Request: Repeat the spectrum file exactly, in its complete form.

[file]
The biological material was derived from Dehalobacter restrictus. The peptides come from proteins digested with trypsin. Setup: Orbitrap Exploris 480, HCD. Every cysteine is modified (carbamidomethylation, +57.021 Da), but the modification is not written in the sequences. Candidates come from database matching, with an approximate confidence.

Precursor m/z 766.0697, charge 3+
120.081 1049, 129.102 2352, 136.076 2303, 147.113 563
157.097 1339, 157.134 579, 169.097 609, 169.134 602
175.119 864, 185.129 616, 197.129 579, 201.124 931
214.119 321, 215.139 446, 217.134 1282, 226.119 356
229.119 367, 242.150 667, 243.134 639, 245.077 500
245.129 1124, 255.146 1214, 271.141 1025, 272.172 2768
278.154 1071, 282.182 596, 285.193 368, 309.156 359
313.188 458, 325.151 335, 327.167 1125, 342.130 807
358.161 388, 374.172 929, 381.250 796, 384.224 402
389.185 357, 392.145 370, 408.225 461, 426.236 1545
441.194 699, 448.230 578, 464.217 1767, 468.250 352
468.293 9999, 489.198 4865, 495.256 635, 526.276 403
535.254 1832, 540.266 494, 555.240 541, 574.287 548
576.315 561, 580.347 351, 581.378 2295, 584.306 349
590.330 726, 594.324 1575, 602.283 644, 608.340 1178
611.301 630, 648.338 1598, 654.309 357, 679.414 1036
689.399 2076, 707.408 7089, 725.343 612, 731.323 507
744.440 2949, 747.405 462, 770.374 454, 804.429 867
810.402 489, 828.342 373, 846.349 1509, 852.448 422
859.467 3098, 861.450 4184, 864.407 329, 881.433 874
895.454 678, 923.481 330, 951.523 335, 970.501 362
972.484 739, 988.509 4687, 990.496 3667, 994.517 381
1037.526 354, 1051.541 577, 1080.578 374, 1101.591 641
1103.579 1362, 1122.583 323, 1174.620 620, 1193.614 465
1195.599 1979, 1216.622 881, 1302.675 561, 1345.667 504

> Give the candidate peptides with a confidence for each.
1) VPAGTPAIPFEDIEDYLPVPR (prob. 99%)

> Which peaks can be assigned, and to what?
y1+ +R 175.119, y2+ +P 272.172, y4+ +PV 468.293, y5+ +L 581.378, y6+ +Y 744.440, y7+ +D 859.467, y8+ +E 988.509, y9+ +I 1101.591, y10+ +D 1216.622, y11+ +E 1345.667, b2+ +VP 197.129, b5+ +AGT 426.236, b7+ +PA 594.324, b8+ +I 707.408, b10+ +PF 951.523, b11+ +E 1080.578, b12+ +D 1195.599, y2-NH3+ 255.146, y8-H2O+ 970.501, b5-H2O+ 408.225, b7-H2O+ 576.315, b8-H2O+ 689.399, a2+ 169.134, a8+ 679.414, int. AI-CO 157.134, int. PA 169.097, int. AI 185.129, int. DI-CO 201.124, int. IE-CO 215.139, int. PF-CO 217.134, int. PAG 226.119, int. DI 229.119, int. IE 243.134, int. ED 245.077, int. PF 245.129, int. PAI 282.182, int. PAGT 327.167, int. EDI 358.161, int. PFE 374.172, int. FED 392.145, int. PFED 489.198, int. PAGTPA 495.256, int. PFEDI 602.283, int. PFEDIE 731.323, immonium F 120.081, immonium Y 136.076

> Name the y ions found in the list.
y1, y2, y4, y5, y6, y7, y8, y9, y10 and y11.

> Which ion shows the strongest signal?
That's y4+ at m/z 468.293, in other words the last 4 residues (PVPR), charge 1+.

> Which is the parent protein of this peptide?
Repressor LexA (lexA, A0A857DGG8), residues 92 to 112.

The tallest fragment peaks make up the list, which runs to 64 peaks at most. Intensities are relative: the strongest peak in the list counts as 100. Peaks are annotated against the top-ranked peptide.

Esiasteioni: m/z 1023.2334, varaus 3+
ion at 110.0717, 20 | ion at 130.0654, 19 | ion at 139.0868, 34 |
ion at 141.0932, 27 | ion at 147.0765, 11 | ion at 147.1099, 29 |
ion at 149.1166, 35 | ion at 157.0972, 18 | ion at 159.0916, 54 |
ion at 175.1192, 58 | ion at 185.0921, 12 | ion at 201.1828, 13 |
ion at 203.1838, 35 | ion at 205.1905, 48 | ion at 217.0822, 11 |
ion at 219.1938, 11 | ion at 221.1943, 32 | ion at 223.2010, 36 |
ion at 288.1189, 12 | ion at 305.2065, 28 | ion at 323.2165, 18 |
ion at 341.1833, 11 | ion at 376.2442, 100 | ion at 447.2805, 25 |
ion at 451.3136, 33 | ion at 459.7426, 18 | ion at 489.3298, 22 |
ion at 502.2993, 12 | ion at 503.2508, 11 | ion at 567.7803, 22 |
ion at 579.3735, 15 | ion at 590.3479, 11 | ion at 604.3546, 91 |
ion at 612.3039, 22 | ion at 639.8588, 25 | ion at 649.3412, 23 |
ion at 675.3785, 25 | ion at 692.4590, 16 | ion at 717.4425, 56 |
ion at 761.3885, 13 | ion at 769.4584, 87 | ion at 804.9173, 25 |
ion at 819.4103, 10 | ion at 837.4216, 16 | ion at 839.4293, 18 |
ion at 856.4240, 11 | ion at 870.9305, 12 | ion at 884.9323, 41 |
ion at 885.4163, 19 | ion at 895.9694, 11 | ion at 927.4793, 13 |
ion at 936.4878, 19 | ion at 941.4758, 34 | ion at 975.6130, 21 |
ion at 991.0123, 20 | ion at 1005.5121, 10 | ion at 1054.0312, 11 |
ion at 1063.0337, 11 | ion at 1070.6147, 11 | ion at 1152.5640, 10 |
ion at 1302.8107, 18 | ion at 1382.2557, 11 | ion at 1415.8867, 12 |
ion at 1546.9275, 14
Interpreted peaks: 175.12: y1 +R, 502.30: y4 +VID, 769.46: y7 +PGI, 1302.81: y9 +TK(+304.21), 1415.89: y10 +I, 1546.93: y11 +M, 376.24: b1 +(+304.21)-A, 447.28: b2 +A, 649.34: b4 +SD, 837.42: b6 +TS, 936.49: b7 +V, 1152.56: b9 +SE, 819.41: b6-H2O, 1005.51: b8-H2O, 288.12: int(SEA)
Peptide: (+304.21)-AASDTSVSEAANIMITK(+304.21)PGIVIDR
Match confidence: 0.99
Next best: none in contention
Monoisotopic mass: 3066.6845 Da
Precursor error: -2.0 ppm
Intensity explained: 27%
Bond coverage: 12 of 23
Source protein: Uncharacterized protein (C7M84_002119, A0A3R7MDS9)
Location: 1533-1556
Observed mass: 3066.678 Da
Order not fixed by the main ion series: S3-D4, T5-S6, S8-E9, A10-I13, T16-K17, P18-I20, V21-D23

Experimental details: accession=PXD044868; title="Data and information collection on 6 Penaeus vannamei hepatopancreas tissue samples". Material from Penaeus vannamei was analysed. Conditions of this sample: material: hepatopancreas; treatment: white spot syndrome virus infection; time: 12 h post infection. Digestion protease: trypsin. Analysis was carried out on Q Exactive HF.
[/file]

The biological material was derived from Dehalobacter restrictus. The peptides come from proteins digested with trypsin. Setup: Orbitrap Exploris 480, HCD. Every cysteine is modified (carbamidomethylation, +57.021 Da), but the modification is not written in the sequences. Candidates come from database matching, with an approximate confidence.

Precursor m/z 766.0697, charge 3+
120.081 1049, 129.102 2352, 136.076 2303, 147.113 563
157.097 1339, 157.134 579, 169.097 609, 169.134 602
175.119 864, 185.129 616, 197.129 579, 201.124 931
214.119 321, 215.139 446, 217.134 1282, 226.119 356
229.119 367, 242.150 667, 243.134 639, 245.077 500
245.129 1124, 255.146 1214, 271.141 1025, 272.172 2768
278.154 1071, 282.182 596, 285.193 368, 309.156 359
313.188 458, 325.151 335, 327.167 1125, 342.130 807
358.161 388, 374.172 929, 381.250 796, 384.224 402
389.185 357, 392.145 370, 408.225 461, 426.236 1545
441.194 699, 448.230 578, 464.217 1767, 468.250 352
468.293 9999, 489.198 4865, 495.256 635, 526.276 403
535.254 1832, 540.266 494, 555.240 541, 574.287 548
576.315 561, 580.347 351, 581.378 2295, 584.306 349
590.330 726, 594.324 1575, 602.283 644, 608.340 1178
611.301 630, 648.338 1598, 654.309 357, 679.414 1036
689.399 2076, 707.408 7089, 725.343 612, 731.323 507
744.440 2949, 747.405 462, 770.374 454, 804.429 867
810.402 489, 828.342 373, 846.349 1509, 852.448 422
859.467 3098, 861.450 4184, 864.407 329, 881.433 874
895.454 678, 923.481 330, 951.523 335, 970.501 362
972.484 739, 988.509 4687, 990.496 3667, 994.517 381
1037.526 354, 1051.541 577, 1080.578 374, 1101.591 641
1103.579 1362, 1122.583 323, 1174.620 620, 1193.614 465
1195.599 1979, 1216.622 881, 1302.675 561, 1345.667 504

> Give the candidate peptides with a confidence for each.
1) VPAGTPAIPFEDIEDYLPVPR (prob. 99%)

> Which peaks can be assigned, and to what?
y1+ +R 175.119, y2+ +P 272.172, y4+ +PV 468.293, y5+ +L 581.378, y6+ +Y 744.440, y7+ +D 859.467, y8+ +E 988.509, y9+ +I 1101.591, y10+ +D 1216.622, y11+ +E 1345.667, b2+ +VP 197.129, b5+ +AGT 426.236, b7+ +PA 594.324, b8+ +I 707.408, b10+ +PF 951.523, b11+ +E 1080.578, b12+ +D 1195.599, y2-NH3+ 255.146, y8-H2O+ 970.501, b5-H2O+ 408.225, b7-H2O+ 576.315, b8-H2O+ 689.399, a2+ 169.134, a8+ 679.414, int. AI-CO 157.134, int. PA 169.097, int. AI 185.129, int. DI-CO 201.124, int. IE-CO 215.139, int. PF-CO 217.134, int. PAG 226.119, int. DI 229.119, int. IE 243.134, int. ED 245.077, int. PF 245.129, int. PAI 282.182, int. PAGT 327.167, int. EDI 358.161, int. PFE 374.172, int. FED 392.145, int. PFED 489.198, int. PAGTPA 495.256, int. PFEDI 602.283, int. PFEDIE 731.323, immonium F 120.081, immonium Y 136.076

> Name the y ions found in the list.
y1, y2, y4, y5, y6, y7, y8, y9, y10 and y11.

> Which ion shows the strongest signal?
That's y4+ at m/z 468.293, in other words the last 4 residues (PVPR), charge 1+.

> Which is the parent protein of this peptide?
Repressor LexA (lexA, A0A857DGG8), residues 92 to 112.

The tallest fragment peaks make up the list, which runs to 64 peaks at most. Intensities are relative: the strongest peak in the list counts as 100. Peaks are annotated against the top-ranked peptide.

Esiasteioni: m/z 1023.2334, varaus 3+
ion at 110.0717, 20 | ion at 130.0654, 19 | ion at 139.0868, 34 |
ion at 141.0932, 27 | ion at 147.0765, 11 | ion at 147.1099, 29 |
ion at 149.1166, 35 | ion at 157.0972, 18 | ion at 159.0916, 54 |
ion at 175.1192, 58 | ion at 185.0921, 12 | ion at 201.1828, 13 |
ion at 203.1838, 35 | ion at 205.1905, 48 | ion at 217.0822, 11 |
ion at 219.1938, 11 | ion at 221.1943, 32 | ion at 223.2010, 36 |
ion at 288.1189, 12 | ion at 305.2065, 28 | ion at 323.2165, 18 |
ion at 341.1833, 11 | ion at 376.2442, 100 | ion at 447.2805, 25 |
ion at 451.3136, 33 | ion at 459.7426, 18 | ion at 489.3298, 22 |
ion at 502.2993, 12 | ion at 503.2508, 11 | ion at 567.7803, 22 |
ion at 579.3735, 15 | ion at 590.3479, 11 | ion at 604.3546, 91 |
ion at 612.3039, 22 | ion at 639.8588, 25 | ion at 649.3412, 23 |
ion at 675.3785, 25 | ion at 692.4590, 16 | ion at 717.4425, 56 |
ion at 761.3885, 13 | ion at 769.4584, 87 | ion at 804.9173, 25 |
ion at 819.4103, 10 | ion at 837.4216, 16 | ion at 839.4293, 18 |
ion at 856.4240, 11 | ion at 870.9305, 12 | ion at 884.9323, 41 |
ion at 885.4163, 19 | ion at 895.9694, 11 | ion at 927.4793, 13 |
ion at 936.4878, 19 | ion at 941.4758, 34 | ion at 975.6130, 21 |
ion at 991.0123, 20 | ion at 1005.5121, 10 | ion at 1054.0312, 11 |
ion at 1063.0337, 11 | ion at 1070.6147, 11 | ion at 1152.5640, 10 |
ion at 1302.8107, 18 | ion at 1382.2557, 11 | ion at 1415.8867, 12 |
ion at 1546.9275, 14
Interpreted peaks: 175.12: y1 +R, 502.30: y4 +VID, 769.46: y7 +PGI, 1302.81: y9 +TK(+304.21), 1415.89: y10 +I, 1546.93: y11 +M, 376.24: b1 +(+304.21)-A, 447.28: b2 +A, 649.34: b4 +SD, 837.42: b6 +TS, 936.49: b7 +V, 1152.56: b9 +SE, 819.41: b6-H2O, 1005.51: b8-H2O, 288.12: int(SEA)
Peptide: (+304.21)-AASDTSVSEAANIMITK(+304.21)PGIVIDR
Match confidence: 0.99
Next best: none in contention
Monoisotopic mass: 3066.6845 Da
Precursor error: -2.0 ppm
Intensity explained: 27%
Bond coverage: 12 of 23
Source protein: Uncharacterized protein (C7M84_002119, A0A3R7MDS9)
Location: 1533-1556
Observed mass: 3066.678 Da
Order not fixed by the main ion series: S3-D4, T5-S6, S8-E9, A10-I13, T16-K17, P18-I20, V21-D23

Experimental details: accession=PXD044868; title="Data and information collection on 6 Penaeus vannamei hepatopancreas tissue samples". Material from Penaeus vannamei was analysed. Conditions of this sample: material: hepatopancreas; treatment: white spot syndrome virus infection; time: 12 h post infection. Digestion protease: trypsin. Analysis was carried out on Q Exactive HF.